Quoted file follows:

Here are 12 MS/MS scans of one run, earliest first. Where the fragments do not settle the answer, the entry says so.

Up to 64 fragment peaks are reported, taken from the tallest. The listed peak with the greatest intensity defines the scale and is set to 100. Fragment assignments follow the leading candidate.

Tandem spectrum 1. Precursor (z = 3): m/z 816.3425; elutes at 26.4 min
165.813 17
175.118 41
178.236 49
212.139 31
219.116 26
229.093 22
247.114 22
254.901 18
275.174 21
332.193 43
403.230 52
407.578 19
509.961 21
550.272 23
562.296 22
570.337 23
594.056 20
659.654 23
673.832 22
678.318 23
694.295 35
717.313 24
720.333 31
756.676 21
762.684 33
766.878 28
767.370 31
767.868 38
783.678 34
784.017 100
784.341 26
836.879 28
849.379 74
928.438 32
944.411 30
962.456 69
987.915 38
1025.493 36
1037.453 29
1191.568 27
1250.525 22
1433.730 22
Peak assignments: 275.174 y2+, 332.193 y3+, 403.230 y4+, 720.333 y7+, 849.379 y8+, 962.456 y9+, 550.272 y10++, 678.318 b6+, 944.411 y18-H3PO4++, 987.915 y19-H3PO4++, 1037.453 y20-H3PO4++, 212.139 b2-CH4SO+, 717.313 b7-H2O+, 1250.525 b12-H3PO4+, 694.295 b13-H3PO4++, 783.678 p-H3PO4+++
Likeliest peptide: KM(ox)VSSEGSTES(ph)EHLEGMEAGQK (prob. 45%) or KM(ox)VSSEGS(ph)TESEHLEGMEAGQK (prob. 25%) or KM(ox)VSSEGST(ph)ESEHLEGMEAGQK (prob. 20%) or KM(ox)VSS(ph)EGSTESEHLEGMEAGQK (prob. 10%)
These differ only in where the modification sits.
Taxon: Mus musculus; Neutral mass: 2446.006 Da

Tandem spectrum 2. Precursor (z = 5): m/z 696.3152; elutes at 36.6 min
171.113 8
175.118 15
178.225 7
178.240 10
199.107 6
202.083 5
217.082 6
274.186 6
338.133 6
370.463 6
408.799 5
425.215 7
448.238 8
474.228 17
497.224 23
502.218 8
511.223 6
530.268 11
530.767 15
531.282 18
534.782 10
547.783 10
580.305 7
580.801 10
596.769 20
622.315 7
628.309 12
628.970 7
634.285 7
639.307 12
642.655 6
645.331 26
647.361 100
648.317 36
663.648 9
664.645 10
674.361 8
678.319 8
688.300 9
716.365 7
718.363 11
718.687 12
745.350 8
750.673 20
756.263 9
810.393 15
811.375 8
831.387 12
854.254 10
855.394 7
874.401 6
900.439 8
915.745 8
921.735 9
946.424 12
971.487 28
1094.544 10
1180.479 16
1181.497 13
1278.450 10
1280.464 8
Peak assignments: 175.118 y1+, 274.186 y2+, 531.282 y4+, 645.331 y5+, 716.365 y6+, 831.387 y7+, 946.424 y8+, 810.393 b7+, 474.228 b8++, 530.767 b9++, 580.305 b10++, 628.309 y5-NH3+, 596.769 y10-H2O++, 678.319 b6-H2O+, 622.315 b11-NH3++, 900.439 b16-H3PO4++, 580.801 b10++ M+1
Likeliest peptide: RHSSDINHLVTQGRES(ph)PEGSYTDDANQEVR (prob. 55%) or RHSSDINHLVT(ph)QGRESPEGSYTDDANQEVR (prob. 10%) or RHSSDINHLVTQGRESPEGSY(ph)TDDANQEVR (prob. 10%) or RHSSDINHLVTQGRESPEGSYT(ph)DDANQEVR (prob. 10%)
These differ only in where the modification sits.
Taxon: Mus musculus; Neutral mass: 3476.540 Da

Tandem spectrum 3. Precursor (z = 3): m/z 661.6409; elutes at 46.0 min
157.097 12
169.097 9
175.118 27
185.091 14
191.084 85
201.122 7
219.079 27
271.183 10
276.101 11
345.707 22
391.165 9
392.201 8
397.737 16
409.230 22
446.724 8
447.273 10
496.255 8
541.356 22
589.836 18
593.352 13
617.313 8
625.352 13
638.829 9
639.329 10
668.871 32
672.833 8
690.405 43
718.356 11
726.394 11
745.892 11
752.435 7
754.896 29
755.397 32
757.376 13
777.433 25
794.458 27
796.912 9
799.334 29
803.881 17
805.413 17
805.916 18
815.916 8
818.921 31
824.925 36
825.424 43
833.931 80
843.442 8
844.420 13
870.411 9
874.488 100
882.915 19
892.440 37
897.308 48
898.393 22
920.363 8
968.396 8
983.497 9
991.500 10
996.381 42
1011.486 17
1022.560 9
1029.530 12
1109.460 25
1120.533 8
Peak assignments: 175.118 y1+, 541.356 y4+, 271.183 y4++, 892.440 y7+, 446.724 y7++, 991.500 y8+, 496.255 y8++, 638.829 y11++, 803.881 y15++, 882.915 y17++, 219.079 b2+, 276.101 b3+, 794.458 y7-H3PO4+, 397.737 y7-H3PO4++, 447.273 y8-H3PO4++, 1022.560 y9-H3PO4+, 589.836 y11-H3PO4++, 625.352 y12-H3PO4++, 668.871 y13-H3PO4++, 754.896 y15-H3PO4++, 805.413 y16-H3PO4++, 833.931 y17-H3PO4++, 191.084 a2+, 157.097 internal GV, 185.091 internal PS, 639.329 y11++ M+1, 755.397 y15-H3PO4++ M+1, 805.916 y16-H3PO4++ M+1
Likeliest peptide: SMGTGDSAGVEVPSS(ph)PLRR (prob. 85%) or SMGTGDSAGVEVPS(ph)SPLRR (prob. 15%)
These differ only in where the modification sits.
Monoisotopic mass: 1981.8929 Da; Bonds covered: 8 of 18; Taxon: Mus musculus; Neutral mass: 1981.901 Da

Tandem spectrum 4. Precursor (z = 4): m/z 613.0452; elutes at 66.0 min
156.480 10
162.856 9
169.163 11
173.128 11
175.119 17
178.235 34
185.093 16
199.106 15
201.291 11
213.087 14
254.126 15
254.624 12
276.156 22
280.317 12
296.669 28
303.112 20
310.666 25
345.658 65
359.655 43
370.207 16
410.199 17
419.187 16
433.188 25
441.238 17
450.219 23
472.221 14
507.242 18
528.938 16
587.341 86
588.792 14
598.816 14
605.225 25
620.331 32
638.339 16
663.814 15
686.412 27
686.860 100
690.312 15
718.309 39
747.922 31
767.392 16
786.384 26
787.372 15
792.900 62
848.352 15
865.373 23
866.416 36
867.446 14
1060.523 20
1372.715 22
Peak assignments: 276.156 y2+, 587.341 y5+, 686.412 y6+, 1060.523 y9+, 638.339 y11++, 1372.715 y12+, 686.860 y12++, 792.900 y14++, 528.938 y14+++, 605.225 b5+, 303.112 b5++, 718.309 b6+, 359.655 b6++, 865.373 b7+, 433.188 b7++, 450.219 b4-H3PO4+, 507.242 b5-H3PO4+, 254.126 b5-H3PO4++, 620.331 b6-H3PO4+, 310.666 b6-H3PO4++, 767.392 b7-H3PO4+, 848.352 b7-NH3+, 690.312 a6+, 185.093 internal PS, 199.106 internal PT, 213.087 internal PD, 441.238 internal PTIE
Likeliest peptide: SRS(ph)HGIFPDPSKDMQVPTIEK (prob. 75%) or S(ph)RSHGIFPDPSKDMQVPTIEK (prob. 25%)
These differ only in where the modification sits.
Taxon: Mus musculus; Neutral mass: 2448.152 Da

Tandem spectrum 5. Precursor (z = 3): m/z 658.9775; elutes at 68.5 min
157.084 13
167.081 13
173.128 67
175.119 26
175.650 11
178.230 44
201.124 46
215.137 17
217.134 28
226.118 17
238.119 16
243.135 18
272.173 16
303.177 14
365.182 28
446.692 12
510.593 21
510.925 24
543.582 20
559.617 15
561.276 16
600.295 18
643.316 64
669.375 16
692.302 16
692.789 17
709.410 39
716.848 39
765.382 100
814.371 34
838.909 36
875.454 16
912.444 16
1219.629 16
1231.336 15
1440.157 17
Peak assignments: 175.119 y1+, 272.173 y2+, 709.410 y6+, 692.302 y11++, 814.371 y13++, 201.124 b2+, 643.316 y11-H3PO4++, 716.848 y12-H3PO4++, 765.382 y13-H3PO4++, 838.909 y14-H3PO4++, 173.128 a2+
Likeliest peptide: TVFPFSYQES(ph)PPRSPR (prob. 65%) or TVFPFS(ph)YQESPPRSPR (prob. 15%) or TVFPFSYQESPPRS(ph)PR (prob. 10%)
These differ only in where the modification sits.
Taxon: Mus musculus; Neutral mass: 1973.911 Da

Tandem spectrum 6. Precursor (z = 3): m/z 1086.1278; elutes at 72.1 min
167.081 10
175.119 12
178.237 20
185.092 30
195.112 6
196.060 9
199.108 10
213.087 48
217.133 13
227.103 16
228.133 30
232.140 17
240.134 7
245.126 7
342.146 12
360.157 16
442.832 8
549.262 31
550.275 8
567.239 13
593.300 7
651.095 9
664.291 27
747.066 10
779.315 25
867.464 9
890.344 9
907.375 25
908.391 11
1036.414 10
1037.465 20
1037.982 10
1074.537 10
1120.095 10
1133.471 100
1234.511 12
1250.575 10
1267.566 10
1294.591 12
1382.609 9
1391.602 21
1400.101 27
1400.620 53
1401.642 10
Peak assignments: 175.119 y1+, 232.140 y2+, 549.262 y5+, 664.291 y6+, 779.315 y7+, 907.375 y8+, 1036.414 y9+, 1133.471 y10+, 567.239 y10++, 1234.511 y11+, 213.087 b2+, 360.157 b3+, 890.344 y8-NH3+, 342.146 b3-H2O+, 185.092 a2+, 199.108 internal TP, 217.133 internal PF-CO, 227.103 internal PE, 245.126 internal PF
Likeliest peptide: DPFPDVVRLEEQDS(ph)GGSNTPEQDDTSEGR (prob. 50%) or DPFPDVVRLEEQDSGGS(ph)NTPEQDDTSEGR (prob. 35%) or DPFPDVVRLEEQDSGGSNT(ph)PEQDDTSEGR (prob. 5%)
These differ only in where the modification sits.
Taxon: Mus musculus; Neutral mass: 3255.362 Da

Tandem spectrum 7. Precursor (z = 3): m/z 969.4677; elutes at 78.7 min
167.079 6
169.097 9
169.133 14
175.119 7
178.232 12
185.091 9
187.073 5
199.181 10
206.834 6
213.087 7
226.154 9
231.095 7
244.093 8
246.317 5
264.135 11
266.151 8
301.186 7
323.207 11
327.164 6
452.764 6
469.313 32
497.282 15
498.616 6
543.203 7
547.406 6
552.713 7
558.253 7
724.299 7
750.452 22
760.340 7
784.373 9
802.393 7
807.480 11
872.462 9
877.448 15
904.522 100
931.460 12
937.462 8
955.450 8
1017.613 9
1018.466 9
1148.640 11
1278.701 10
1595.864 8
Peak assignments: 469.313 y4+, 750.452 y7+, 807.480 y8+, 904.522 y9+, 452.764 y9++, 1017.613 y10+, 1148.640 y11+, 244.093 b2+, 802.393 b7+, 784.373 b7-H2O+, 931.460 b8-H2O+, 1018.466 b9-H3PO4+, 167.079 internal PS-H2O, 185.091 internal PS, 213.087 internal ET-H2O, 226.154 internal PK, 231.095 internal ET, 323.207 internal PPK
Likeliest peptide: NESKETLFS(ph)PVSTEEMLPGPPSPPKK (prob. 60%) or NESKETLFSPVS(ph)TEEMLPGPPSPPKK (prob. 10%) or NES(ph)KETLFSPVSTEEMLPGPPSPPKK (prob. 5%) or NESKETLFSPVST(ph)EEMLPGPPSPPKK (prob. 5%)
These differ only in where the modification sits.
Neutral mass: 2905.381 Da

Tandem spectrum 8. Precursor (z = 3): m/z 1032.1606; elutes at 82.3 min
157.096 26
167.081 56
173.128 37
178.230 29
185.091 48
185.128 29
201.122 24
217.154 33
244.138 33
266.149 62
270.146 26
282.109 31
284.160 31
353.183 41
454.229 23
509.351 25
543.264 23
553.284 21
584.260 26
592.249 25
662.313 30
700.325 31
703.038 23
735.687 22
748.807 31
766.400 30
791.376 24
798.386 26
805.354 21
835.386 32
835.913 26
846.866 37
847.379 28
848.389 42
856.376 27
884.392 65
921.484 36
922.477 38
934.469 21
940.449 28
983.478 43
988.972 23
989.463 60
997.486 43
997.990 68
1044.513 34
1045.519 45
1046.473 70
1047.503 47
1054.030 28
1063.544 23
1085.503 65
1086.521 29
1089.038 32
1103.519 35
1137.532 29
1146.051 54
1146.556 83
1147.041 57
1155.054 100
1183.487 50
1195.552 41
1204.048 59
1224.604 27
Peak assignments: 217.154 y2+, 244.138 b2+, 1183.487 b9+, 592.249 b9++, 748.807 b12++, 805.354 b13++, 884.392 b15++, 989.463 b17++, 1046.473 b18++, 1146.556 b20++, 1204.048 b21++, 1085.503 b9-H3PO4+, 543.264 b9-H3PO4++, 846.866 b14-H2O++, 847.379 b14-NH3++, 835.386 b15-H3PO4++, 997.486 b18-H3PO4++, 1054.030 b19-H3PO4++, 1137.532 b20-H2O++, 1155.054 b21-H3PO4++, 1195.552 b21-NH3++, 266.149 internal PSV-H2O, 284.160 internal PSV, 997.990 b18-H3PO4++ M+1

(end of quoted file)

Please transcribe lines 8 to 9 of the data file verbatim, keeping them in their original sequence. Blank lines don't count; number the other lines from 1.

219.116 26
229.093 22